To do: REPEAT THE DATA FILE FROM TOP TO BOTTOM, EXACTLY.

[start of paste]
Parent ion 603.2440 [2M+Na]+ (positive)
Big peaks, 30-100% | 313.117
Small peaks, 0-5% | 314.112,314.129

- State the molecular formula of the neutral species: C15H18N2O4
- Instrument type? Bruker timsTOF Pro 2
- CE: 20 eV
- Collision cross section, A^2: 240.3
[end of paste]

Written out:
Parent ion 603.2440 [2M+Na]+ (positive)
Big peaks, 30-100% | 313.117
Small peaks, 0-5% | 314.112,314.129

- State the molecular formula of the neutral species: C15H18N2O4
- Instrument type? Bruker timsTOF Pro 2
- CE: 20 eV
- Collision cross section, A^2: 240.3